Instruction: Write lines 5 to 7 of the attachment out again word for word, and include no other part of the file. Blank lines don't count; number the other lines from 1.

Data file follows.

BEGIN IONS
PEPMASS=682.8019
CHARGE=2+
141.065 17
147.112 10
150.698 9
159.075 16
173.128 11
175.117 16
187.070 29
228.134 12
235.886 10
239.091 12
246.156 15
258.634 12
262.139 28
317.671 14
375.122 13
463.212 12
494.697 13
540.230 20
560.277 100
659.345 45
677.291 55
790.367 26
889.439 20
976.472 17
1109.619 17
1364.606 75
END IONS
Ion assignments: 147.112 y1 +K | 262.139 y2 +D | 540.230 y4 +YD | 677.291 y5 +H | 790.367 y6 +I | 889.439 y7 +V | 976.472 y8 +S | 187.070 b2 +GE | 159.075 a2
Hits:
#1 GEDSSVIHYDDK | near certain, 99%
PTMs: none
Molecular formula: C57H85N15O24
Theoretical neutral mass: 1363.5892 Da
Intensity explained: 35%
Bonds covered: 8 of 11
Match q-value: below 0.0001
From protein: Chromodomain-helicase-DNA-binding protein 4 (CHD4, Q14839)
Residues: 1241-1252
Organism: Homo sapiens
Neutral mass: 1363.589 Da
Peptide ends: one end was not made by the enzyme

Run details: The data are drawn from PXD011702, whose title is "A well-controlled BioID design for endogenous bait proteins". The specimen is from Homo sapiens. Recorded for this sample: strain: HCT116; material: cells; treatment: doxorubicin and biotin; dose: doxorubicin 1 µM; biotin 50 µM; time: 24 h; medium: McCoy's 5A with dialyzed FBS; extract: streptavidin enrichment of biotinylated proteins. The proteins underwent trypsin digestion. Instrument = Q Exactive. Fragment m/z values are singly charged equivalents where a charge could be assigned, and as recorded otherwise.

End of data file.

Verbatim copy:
147.112 10
150.698 9
159.075 16